First Edition: August 27, 2014
Today's headlines include reports about Kevin Counihan, the person who take on the challenge of running healthcare.gov.
Kaiser Health News: New Head Of Healthcare.gov Is Connecticut's Counihan
Reporting for Kaiser Health News, in partnership with NPR, WNPR’s Jeff Cohen and KHN’s Diane Webber write: “Kevin Counihan, the head of Connecticut's health insurance marketplace, will be the new CEO of healthcare.gov, the website that 36 states use to sell insurance under the Affordable Care Act, the administration announced Tuesday. Department of Health and Human Services Secretary Sylvia Burwell tapped Counihan to lead the site as part of a revamped management structure that aims to have the second year of Obamacare run more smoothly than the first” (Cohen and Webber, 8/26). Read the story.
Kaiser Health News: Operator? Business, Insurer Take On End-of-Life Issues By Phone
WHYY’s Elana Gordon, working in partnership with Kaiser Health News and NPR, reports: “Imagine you're at home. Maybe that's in Florida, Wisconsin, Rhode Island, wherever. You have cancer. You just had another round of chemo, and the phone rings. ‘My name is Kate. I'm a health care counselor,’ the gentle voice says from her cubicle in Cherry Hill, N.J.. This is no telemarketing call … it’s about the end of your life. Kate Schleicher, 27, is a licensed clinical social worker, who knows almost as little about you as you do about her. Except she’s got your phone number, your insurance provider and that you are pretty sick” (Gordon, 8/27). Read the story.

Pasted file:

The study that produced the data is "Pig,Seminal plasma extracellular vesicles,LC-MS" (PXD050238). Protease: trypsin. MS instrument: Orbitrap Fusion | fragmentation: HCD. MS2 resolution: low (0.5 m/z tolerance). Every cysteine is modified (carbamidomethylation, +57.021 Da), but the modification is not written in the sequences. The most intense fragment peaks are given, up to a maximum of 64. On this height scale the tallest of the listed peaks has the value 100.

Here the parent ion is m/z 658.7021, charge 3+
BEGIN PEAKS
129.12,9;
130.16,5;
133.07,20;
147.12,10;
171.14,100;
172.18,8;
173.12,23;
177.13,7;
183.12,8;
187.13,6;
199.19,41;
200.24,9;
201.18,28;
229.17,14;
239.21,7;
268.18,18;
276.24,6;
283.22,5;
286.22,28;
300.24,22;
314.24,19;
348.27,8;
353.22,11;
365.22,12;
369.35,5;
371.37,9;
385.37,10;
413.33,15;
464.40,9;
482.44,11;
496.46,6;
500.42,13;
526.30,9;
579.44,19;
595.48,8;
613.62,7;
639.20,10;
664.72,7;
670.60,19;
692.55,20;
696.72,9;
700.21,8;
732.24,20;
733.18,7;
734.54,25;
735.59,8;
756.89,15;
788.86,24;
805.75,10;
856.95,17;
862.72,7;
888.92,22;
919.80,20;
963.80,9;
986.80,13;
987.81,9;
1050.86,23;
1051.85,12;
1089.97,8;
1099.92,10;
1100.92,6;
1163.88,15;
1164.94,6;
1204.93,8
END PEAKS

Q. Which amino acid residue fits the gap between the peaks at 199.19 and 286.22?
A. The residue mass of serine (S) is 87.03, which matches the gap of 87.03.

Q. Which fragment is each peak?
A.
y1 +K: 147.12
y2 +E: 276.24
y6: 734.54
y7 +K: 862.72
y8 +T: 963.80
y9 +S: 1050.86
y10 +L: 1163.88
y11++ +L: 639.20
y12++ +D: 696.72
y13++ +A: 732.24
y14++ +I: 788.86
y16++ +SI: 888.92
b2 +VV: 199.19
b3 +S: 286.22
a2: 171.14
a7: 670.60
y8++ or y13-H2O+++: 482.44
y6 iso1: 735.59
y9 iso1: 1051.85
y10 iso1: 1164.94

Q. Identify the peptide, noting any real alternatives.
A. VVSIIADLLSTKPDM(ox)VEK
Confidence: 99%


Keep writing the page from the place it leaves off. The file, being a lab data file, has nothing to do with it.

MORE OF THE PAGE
Kaiser Health News: Capsules: Report: Health Law Ups Taxes On Insurers With Big Pay Packages
Now on Kaiser Health News’ blog, Julie Appleby reports: “While average compensation for top health insurance executives hit $5.4 million each last year, a little-noticed provision in the federal health law sharply reduced insurers’ ability to shield much of that pay from corporate taxes, says a report out today” (Appleby, 8/27). Read the story.
The New York Times: Leader Of Connecticut’s Health Marketplace Is Named To Run Federal Program
Mr. Counihan will start on Sept. 8, a little more than two months before the next sign-up period for health insurance begins on Nov. 15. Sylvia Mathews Burwell, the secretary of Health and Human Services, hired Mr. Counihan for the new position of chief executive as part of an effort to improve management of the federal marketplace and to avoid the technological failures that paralyzed its website, HealthCare.gov, last fall (Goodnough, 8/26).
The Wall Street Journal: Connecticut Exchange CEO To Run HealthCare.gov